Unmanned aerial vehicles (UAVs) are the most dynamic field of aerospace technology, and potentially the harbingers of new aviation technology and tactics. They have only emerged from the shadows in recent years, but in fact have been in use for decades. After some limited use in World War II, UAVs began to emerge as a substitute for manned reconnaissance aircraft in the 1950s for missions deemed too dangerous to risk an aircrew. Used in significant numbers in the Vietnam War as well as less-heralded missions such as spy flights over China in the 1950s and 1960s, the contemporary UAV began to emerge in the 1980s.
This book examines the development of this unique and mysterious technology, revealing how it has changed combat through the years and speculating on its potential to transform the nature of warfare in the future. Steven J Zaloga examines the pioneering use of UAVs conducted by the Israeli air and the use of UAVs during Operation Desert Storm. Packed with rare, recently declassified photographs and detailed full-color cutaways, this title goes on to investigate the wide deployment of UAVs over Iraq and Afghanistan today, and considers the possible future of the UAV as an actual military weapon.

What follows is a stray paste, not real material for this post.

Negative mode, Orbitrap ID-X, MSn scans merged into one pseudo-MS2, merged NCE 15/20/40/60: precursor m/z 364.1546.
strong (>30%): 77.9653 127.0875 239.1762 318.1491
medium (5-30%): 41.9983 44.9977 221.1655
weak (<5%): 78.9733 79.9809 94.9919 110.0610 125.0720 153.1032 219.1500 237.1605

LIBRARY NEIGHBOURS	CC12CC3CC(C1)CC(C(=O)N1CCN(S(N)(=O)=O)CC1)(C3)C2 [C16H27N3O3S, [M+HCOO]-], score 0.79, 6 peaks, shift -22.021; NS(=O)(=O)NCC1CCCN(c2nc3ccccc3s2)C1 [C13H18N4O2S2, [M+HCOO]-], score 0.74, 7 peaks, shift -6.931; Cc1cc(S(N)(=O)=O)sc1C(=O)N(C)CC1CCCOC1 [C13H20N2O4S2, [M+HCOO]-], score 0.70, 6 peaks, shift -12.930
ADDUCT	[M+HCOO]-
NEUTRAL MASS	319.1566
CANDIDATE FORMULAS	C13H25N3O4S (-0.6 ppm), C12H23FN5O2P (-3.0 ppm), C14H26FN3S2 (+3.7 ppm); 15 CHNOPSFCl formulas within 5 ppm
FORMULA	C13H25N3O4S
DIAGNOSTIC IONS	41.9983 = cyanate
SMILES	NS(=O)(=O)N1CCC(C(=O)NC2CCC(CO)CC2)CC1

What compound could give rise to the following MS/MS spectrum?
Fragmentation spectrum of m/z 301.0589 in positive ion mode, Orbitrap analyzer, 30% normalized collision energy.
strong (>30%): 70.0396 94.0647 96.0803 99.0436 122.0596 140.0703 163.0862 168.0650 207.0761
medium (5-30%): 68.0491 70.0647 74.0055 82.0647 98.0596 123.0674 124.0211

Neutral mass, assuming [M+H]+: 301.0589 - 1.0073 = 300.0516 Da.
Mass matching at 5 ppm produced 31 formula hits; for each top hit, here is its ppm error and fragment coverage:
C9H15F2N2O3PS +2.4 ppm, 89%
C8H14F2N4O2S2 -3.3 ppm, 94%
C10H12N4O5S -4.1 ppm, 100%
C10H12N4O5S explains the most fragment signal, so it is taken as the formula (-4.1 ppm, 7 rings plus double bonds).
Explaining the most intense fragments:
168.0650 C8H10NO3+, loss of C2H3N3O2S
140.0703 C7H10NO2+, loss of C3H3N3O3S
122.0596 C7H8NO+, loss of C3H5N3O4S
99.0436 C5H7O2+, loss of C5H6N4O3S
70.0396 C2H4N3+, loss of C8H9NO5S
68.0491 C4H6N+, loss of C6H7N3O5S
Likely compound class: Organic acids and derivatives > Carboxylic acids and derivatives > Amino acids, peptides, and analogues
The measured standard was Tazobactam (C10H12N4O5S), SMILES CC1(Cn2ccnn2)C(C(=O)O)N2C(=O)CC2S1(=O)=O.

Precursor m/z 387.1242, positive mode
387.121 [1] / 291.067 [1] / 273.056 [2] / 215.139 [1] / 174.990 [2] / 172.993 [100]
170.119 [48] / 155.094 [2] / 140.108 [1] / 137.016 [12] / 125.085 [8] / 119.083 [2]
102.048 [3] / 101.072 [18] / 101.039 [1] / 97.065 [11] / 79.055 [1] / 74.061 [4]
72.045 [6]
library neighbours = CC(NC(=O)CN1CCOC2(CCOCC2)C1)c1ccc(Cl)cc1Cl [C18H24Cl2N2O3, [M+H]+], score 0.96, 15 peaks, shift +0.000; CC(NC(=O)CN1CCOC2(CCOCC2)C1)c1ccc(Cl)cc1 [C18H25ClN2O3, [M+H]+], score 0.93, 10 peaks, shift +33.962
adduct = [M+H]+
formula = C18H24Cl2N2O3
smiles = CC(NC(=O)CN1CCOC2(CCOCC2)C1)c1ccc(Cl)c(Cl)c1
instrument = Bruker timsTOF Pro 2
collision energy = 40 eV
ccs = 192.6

"...offers a detailed survey of the design, development and history of warfare machinery through the ages. From the early development of the technology to how it has changed combat over the years, Unmanned Aerial Vehicles is an excellent addition to military libraries, as is any other series title from Osprey." -Midwest Book Review (January 2009)
"Author Zaloga along with some superb photographs and the illustrations of Ian Palmer, tells the story of these vehicles from their earliest inception to the current range of vehicles to those being developed for the future. A story that has really just begun and is as fascinating today as it was when first developed. A book I know you will find interesting and informative. Highly recommended along with all of Osprey's titles in this series." -Scott Van Aken, Modelling Madness (October 2008)